I am writing today to help inform people who are new to the stock market and want to begin learning the link between Spin Master Corp (TSE:TOY)’s fundamentals and stock market performance.
Spin Master Corp (TSE:TOY) is currently trading at a trailing P/E of 27.3x, which is lower than the industry average of 27.3x. While this makes TOY appear like a great stock to buy, you might change your mind after I explain the assumptions behind the P/E ratio. In this article, I will break down what the P/E ratio is, how to interpret it and what to watch out for. Check out our latest analysis for Spin Master
What you need to know about the P/E ratio
The P/E ratio is a popular ratio used in relative valuation since earnings power is a key driver of investment value. By comparing a stock’s price per share to its earnings per share, we are able to see how much investors are paying for each dollar of the company’s earnings.
P/E Calculation for TOY
Price-Earnings Ratio = Price per share ÷ Earnings per share
TOY Price-Earnings Ratio = $42.89 ÷ $1.57 = 27.3x
The P/E ratio isn’t a metric you view in isolation and only becomes useful when you compare it against other similar companies. We want to compare the stock’s P/E ratio to the average of companies that have similar characteristics as TOY, such as size and country of operation. A common peer group is companies that exist in the same industry, which is what I use. At 27.3x, TOY’s P/E is higher than its industry peers (25.6x). This implies that investors are overvaluing each dollar of TOY’s earnings. As such, our analysis shows that TOY represents an over-priced stock.
A few caveats
While our conclusion might prompt you to buy TOY immediately, there are two important assumptions you should be aware of. Firstly, our peer group contains companies that are similar to TOY. If this isn’t the case, the difference in P/E could be due to other factors. For example, if you compared lower risk firms with TOY, then investors would naturally value it at a lower price since it is a riskier investment. The second assumption that must hold true is that the stocks we are comparing TOY to are fairly valued by the market. If this does not hold, there is a possibility that TOY’s P/E is lower because our peer group is overvalued by the market.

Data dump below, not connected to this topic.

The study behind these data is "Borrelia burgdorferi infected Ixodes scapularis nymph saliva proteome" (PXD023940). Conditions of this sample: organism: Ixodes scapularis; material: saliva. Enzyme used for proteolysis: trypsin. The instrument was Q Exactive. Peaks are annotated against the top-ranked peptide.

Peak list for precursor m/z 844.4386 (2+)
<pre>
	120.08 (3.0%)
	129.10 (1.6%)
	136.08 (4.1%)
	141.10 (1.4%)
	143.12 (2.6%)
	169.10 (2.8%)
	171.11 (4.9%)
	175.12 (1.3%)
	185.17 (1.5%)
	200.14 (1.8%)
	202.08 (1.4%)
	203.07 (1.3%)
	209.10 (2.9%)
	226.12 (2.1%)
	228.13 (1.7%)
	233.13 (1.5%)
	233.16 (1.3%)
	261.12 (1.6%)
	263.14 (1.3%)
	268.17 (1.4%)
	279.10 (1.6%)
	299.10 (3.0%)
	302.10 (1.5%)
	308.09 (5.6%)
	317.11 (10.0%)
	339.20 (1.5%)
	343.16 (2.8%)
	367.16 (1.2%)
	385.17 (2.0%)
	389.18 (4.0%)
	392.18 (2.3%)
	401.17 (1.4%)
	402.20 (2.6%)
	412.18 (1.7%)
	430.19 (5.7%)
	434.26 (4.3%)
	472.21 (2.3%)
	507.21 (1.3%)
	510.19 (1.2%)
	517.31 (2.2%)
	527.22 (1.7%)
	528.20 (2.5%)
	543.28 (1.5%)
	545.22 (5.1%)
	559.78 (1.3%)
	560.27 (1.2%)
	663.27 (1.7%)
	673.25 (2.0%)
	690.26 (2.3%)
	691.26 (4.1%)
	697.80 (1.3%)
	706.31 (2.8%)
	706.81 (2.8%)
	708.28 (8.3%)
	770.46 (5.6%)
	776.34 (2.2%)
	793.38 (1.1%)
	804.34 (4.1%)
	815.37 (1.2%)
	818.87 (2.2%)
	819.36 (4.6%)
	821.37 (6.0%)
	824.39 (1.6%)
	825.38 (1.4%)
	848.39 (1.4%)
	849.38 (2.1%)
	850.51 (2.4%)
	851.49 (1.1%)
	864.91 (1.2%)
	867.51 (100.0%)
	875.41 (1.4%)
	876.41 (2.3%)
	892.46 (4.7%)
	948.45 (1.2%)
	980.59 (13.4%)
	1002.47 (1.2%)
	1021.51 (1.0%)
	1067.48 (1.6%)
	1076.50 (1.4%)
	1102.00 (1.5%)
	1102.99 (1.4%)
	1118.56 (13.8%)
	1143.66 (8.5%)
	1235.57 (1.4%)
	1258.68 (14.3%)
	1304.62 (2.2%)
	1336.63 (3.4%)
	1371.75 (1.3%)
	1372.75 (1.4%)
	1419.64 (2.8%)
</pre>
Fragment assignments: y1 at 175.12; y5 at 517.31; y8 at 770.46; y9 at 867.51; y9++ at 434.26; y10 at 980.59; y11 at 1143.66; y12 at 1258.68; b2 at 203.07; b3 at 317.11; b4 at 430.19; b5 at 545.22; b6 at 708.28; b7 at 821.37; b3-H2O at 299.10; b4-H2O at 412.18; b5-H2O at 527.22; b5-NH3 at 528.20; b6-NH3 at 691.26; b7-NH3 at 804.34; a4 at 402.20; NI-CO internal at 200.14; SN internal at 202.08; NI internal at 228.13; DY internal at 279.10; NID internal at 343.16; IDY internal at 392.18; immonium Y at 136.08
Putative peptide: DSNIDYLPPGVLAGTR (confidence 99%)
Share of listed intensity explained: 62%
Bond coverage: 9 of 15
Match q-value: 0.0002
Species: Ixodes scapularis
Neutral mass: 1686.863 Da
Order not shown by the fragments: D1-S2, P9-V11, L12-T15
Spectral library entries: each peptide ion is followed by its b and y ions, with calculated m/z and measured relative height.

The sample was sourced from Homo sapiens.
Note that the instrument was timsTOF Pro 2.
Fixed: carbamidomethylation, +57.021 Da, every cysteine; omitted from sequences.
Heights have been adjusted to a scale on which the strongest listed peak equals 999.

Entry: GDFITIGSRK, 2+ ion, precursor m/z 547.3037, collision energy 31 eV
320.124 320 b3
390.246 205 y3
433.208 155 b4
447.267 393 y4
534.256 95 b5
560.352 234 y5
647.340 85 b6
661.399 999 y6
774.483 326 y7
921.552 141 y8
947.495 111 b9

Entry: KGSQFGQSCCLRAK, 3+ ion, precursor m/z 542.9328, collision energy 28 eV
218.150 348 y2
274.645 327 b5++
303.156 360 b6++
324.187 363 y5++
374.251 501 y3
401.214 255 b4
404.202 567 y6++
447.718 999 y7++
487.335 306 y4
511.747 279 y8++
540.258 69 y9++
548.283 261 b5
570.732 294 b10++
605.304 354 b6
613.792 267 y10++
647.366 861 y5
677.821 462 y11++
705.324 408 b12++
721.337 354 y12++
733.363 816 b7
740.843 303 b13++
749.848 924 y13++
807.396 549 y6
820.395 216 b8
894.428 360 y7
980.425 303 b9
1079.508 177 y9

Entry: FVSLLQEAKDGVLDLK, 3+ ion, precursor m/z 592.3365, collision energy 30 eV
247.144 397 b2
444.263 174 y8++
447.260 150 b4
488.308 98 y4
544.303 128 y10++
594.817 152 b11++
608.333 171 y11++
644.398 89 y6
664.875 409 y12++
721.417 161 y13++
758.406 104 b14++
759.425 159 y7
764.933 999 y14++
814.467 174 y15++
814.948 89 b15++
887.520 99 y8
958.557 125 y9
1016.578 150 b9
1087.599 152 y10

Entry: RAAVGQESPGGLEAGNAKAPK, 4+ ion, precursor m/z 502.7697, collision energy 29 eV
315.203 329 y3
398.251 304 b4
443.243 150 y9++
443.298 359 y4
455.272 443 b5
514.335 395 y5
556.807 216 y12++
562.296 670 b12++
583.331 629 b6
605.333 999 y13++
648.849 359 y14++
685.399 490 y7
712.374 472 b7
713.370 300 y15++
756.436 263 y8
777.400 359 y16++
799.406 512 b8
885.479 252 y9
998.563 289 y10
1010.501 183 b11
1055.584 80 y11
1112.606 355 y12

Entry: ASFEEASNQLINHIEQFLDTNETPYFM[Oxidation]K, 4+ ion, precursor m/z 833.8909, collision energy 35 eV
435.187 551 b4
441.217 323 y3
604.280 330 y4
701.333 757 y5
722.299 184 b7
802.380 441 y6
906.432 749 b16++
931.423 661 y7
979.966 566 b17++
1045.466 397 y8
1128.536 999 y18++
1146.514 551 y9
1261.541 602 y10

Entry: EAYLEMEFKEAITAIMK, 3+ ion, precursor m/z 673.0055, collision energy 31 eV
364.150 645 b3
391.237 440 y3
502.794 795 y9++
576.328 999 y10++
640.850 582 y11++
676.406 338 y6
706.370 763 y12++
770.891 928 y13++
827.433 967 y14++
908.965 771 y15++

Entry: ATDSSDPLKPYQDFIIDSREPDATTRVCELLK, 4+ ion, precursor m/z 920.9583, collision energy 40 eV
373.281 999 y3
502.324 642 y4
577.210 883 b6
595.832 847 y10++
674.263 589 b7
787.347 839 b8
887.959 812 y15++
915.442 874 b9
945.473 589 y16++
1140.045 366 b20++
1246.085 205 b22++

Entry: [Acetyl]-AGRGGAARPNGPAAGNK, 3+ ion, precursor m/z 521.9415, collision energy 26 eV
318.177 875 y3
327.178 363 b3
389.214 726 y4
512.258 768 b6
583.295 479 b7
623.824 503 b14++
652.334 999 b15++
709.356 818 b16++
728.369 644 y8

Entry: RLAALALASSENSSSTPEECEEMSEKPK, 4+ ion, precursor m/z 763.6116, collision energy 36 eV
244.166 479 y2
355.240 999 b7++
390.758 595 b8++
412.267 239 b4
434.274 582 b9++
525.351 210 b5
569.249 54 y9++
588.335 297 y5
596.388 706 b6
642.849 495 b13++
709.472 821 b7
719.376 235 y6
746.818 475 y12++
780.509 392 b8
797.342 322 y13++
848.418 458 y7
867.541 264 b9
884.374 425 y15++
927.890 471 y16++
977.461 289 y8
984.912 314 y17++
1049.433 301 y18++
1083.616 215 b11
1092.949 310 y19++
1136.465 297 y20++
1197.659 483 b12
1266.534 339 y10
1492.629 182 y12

What this means for you:
If your personal research into the stock confirms what the P/E ratio is telling you, it might be a good time to rebalance your portfolio and reduce your holdings in TOY. But keep in mind that the usefulness of relative valuation depends on whether you are comfortable with making the assumptions I mentioned above. Remember that basing your investment decision off one metric alone is certainly not sufficient. There are many things I have not taken into account in this article and the PE ratio is very one-dimensional. If you have not done so already, I highly recommend you to complete your research by taking a look at the following:
- Future Outlook: What are well-informed industry analysts predicting for TOY’s future growth? Take a look at our free research report of analyst consensus for TOY’s outlook.
- Past Track Record: Has TOY been consistently performing well irrespective of the ups and downs in the market? Go into more detail in the past performance analysis and take a look at the free visual representations of TOY’s historicals for more clarity.
- Other High-Performing Stocks: Are there other stocks that provide better prospects with proven track records? Explore our free list of these great stocks here.
To help readers see pass the short term volatility of the financial market, we aim to bring you a long-term focused research analysis purely driven by fundamental data. Note that our analysis does not factor in the latest price sensitive company announcements.
The author is an independent contributor and at the time of publication had no position in the stocks mentioned.